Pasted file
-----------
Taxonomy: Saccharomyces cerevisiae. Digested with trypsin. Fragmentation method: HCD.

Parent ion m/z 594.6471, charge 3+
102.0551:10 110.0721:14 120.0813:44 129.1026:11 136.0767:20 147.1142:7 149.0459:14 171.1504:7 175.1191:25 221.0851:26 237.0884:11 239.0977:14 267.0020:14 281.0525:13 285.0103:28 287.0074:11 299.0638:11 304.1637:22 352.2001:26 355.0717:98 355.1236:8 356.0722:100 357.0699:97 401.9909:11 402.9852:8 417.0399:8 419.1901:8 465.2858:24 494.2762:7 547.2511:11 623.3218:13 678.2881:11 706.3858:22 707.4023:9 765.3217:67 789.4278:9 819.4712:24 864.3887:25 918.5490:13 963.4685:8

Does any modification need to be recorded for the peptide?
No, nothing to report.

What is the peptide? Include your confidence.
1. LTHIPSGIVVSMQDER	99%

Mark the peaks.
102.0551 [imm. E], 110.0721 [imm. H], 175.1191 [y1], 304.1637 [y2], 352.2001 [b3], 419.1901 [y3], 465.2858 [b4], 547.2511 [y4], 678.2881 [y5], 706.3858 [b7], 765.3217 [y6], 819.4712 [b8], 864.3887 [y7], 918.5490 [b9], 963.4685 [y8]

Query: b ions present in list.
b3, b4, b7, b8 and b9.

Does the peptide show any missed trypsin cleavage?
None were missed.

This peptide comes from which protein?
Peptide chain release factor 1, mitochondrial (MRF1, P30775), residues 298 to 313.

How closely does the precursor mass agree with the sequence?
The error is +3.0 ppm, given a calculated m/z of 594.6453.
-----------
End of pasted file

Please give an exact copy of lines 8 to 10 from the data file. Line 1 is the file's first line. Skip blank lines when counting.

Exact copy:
Mark the peaks.
102.0551 [imm. E], 110.0721 [imm. H], 175.1191 [y1], 304.1637 [y2], 352.2001 [b3], 419.1901 [y3], 465.2858 [b4], 547.2511 [y4], 678.2881 [y5], 706.3858 [b7], 765.3217 [y6], 819.4712 [b8], 864.3887 [y7], 918.5490 [b9], 963.4685 [y8]

Query: b ions present in list.